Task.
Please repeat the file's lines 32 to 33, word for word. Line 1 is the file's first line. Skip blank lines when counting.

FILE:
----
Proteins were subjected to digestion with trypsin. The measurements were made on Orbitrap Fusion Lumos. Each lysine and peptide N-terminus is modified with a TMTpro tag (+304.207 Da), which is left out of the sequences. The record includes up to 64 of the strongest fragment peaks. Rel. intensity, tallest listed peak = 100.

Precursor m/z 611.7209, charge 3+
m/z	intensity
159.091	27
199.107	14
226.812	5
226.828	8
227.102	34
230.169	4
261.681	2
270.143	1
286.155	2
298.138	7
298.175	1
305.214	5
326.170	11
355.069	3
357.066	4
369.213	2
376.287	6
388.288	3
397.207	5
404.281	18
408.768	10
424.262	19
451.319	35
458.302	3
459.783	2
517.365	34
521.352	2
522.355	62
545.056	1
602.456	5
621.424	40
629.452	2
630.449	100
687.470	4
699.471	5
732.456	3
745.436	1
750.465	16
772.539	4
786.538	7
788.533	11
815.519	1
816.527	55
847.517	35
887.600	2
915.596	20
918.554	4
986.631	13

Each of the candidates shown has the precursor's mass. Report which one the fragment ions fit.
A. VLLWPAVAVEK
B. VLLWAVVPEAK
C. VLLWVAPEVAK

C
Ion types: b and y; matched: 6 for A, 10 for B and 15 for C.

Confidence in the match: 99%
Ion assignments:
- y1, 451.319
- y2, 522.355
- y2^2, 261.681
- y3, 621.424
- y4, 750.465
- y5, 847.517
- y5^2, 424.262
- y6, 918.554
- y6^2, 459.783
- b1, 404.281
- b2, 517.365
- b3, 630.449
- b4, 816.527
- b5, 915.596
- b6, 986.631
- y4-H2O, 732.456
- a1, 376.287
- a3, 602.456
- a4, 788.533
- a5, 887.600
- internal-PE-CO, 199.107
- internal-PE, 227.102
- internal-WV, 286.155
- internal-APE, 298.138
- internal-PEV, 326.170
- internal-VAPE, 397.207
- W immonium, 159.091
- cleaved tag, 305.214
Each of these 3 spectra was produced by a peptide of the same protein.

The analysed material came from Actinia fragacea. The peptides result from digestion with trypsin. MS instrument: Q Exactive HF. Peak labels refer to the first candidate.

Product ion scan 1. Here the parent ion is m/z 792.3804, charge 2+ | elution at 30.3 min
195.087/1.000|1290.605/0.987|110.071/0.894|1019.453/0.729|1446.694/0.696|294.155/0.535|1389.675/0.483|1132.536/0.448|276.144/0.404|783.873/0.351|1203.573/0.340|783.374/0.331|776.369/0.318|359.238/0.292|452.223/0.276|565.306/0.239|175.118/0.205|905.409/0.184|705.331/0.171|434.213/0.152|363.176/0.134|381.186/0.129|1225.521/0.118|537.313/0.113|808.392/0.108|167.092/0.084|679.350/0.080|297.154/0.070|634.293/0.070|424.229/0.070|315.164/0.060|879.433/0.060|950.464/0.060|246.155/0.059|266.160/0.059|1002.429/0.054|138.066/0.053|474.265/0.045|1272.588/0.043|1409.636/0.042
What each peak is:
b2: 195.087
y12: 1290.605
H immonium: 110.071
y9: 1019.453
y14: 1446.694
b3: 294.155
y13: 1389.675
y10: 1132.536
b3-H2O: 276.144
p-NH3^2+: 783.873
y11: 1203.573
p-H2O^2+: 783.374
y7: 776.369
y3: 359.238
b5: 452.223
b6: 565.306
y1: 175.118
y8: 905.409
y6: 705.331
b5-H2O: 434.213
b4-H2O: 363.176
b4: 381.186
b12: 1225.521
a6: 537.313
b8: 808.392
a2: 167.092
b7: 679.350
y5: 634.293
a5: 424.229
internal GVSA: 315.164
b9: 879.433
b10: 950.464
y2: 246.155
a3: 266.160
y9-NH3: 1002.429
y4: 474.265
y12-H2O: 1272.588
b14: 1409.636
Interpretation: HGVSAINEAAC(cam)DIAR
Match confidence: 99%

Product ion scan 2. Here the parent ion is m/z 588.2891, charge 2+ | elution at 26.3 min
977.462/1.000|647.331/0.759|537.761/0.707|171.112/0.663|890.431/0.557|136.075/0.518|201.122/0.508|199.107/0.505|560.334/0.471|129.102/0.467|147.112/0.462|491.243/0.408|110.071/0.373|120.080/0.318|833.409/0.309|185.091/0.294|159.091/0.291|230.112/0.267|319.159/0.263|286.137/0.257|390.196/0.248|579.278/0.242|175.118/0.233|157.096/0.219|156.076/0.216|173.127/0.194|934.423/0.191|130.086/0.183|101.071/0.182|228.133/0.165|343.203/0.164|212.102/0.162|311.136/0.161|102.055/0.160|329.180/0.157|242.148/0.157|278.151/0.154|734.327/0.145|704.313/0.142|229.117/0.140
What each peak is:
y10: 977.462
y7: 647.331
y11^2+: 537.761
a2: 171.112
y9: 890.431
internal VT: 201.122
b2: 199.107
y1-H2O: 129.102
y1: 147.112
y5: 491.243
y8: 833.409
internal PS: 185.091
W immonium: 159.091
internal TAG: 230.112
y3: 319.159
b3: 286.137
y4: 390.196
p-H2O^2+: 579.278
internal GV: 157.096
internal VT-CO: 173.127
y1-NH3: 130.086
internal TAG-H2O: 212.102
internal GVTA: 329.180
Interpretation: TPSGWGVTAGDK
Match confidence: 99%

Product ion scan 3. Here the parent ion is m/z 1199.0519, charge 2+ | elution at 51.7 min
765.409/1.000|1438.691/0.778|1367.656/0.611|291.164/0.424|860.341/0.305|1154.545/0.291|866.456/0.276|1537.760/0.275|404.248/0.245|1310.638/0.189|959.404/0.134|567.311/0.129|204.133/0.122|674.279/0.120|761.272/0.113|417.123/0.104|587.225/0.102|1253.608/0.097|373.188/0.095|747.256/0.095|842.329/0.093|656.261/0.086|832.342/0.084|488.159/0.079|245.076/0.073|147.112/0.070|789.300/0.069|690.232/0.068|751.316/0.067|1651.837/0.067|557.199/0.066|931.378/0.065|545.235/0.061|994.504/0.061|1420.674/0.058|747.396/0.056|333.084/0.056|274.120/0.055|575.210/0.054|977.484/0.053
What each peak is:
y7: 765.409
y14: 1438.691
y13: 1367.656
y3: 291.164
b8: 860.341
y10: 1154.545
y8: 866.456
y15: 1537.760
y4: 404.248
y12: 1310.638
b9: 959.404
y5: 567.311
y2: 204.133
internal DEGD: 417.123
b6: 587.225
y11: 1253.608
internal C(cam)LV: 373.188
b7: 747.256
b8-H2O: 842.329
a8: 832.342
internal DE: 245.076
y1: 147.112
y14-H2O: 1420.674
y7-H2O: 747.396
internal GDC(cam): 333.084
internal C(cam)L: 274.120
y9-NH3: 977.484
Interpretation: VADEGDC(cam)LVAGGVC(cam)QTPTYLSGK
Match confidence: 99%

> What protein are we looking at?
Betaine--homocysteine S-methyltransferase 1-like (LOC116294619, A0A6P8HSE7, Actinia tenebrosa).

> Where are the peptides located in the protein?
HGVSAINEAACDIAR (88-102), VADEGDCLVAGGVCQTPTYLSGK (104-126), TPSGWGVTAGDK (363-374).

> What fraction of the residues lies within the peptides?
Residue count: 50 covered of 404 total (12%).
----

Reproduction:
545.056	1
602.456	5